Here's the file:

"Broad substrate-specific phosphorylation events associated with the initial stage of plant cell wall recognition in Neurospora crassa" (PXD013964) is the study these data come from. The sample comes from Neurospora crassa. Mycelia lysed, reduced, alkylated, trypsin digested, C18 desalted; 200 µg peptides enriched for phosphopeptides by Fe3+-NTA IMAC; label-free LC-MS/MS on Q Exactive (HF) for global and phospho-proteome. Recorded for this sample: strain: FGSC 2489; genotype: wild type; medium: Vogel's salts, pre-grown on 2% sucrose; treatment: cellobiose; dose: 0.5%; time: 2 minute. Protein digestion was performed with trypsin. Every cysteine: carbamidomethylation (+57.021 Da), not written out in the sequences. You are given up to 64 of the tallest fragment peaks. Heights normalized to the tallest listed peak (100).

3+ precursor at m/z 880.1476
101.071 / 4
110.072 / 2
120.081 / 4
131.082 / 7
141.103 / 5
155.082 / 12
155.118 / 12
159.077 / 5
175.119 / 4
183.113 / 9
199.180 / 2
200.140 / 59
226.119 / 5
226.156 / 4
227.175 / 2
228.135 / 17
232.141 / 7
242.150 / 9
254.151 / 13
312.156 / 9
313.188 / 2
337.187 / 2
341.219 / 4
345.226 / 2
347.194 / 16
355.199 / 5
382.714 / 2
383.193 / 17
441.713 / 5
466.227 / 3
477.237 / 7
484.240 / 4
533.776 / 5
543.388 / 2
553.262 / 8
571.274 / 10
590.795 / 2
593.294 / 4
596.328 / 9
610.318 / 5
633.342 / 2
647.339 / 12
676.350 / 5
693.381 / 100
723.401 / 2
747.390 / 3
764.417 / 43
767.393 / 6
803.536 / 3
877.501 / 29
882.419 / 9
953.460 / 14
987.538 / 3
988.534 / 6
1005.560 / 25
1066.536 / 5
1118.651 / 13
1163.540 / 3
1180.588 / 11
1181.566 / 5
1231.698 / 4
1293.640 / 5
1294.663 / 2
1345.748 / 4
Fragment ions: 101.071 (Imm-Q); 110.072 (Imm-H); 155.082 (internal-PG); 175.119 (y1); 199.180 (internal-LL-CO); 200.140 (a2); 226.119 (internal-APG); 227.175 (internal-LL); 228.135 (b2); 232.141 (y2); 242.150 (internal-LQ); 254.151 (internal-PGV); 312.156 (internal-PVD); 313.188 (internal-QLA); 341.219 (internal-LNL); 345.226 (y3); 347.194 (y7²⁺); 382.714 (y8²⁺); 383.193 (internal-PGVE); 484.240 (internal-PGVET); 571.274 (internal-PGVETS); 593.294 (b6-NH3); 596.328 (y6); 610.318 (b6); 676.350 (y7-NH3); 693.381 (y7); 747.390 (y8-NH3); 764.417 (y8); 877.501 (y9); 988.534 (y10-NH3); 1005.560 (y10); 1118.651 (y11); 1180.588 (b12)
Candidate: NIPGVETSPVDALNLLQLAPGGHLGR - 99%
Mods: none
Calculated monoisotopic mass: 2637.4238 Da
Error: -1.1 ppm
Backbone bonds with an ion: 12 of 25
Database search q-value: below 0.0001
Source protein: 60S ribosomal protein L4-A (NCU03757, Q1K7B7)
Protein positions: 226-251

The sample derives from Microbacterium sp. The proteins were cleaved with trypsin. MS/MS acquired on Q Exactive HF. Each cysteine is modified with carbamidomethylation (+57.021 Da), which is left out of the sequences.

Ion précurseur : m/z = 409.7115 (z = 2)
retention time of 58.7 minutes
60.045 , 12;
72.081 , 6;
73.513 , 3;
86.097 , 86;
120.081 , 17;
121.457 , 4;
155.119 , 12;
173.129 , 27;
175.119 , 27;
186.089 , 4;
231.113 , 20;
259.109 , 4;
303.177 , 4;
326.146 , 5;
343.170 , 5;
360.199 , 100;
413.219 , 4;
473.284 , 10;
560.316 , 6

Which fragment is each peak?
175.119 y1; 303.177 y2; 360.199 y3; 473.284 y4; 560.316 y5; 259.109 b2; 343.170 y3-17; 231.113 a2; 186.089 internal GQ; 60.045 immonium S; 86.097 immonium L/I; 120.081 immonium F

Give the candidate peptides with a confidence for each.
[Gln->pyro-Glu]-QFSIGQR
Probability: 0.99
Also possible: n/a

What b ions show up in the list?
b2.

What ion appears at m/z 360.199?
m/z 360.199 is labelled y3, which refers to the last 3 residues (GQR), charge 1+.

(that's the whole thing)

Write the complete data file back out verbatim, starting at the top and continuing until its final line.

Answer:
"Broad substrate-specific phosphorylation events associated with the initial stage of plant cell wall recognition in Neurospora crassa" (PXD013964) is the study these data come from. The sample comes from Neurospora crassa. Mycelia lysed, reduced, alkylated, trypsin digested, C18 desalted; 200 µg peptides enriched for phosphopeptides by Fe3+-NTA IMAC; label-free LC-MS/MS on Q Exactive (HF) for global and phospho-proteome. Recorded for this sample: strain: FGSC 2489; genotype: wild type; medium: Vogel's salts, pre-grown on 2% sucrose; treatment: cellobiose; dose: 0.5%; time: 2 minute. Protein digestion was performed with trypsin. Every cysteine: carbamidomethylation (+57.021 Da), not written out in the sequences. You are given up to 64 of the tallest fragment peaks. Heights normalized to the tallest listed peak (100).

3+ precursor at m/z 880.1476
101.071 / 4
110.072 / 2
120.081 / 4
131.082 / 7
141.103 / 5
155.082 / 12
155.118 / 12
159.077 / 5
175.119 / 4
183.113 / 9
199.180 / 2
200.140 / 59
226.119 / 5
226.156 / 4
227.175 / 2
228.135 / 17
232.141 / 7
242.150 / 9
254.151 / 13
312.156 / 9
313.188 / 2
337.187 / 2
341.219 / 4
345.226 / 2
347.194 / 16
355.199 / 5
382.714 / 2
383.193 / 17
441.713 / 5
466.227 / 3
477.237 / 7
484.240 / 4
533.776 / 5
543.388 / 2
553.262 / 8
571.274 / 10
590.795 / 2
593.294 / 4
596.328 / 9
610.318 / 5
633.342 / 2
647.339 / 12
676.350 / 5
693.381 / 100
723.401 / 2
747.390 / 3
764.417 / 43
767.393 / 6
803.536 / 3
877.501 / 29
882.419 / 9
953.460 / 14
987.538 / 3
988.534 / 6
1005.560 / 25
1066.536 / 5
1118.651 / 13
1163.540 / 3
1180.588 / 11
1181.566 / 5
1231.698 / 4
1293.640 / 5
1294.663 / 2
1345.748 / 4
Fragment ions: 101.071 (Imm-Q); 110.072 (Imm-H); 155.082 (internal-PG); 175.119 (y1); 199.180 (internal-LL-CO); 200.140 (a2); 226.119 (internal-APG); 227.175 (internal-LL); 228.135 (b2); 232.141 (y2); 242.150 (internal-LQ); 254.151 (internal-PGV); 312.156 (internal-PVD); 313.188 (internal-QLA); 341.219 (internal-LNL); 345.226 (y3); 347.194 (y7²⁺); 382.714 (y8²⁺); 383.193 (internal-PGVE); 484.240 (internal-PGVET); 571.274 (internal-PGVETS); 593.294 (b6-NH3); 596.328 (y6); 610.318 (b6); 676.350 (y7-NH3); 693.381 (y7); 747.390 (y8-NH3); 764.417 (y8); 877.501 (y9); 988.534 (y10-NH3); 1005.560 (y10); 1118.651 (y11); 1180.588 (b12)
Candidate: NIPGVETSPVDALNLLQLAPGGHLGR - 99%
Mods: none
Calculated monoisotopic mass: 2637.4238 Da
Error: -1.1 ppm
Backbone bonds with an ion: 12 of 25
Database search q-value: below 0.0001
Source protein: 60S ribosomal protein L4-A (NCU03757, Q1K7B7)
Protein positions: 226-251

The sample derives from Microbacterium sp. The proteins were cleaved with trypsin. MS/MS acquired on Q Exactive HF. Each cysteine is modified with carbamidomethylation (+57.021 Da), which is left out of the sequences.

Ion précurseur : m/z = 409.7115 (z = 2)
retention time of 58.7 minutes
60.045 , 12;
72.081 , 6;
73.513 , 3;
86.097 , 86;
120.081 , 17;
121.457 , 4;
155.119 , 12;
173.129 , 27;
175.119 , 27;
186.089 , 4;
231.113 , 20;
259.109 , 4;
303.177 , 4;
326.146 , 5;
343.170 , 5;
360.199 , 100;
413.219 , 4;
473.284 , 10;
560.316 , 6

Which fragment is each peak?
175.119 y1; 303.177 y2; 360.199 y3; 473.284 y4; 560.316 y5; 259.109 b2; 343.170 y3-17; 231.113 a2; 186.089 internal GQ; 60.045 immonium S; 86.097 immonium L/I; 120.081 immonium F

Give the candidate peptides with a confidence for each.
[Gln->pyro-Glu]-QFSIGQR
Probability: 0.99
Also possible: n/a

What b ions show up in the list?
b2.

What ion appears at m/z 360.199?
m/z 360.199 is labelled y3, which refers to the last 3 residues (GQR), charge 1+.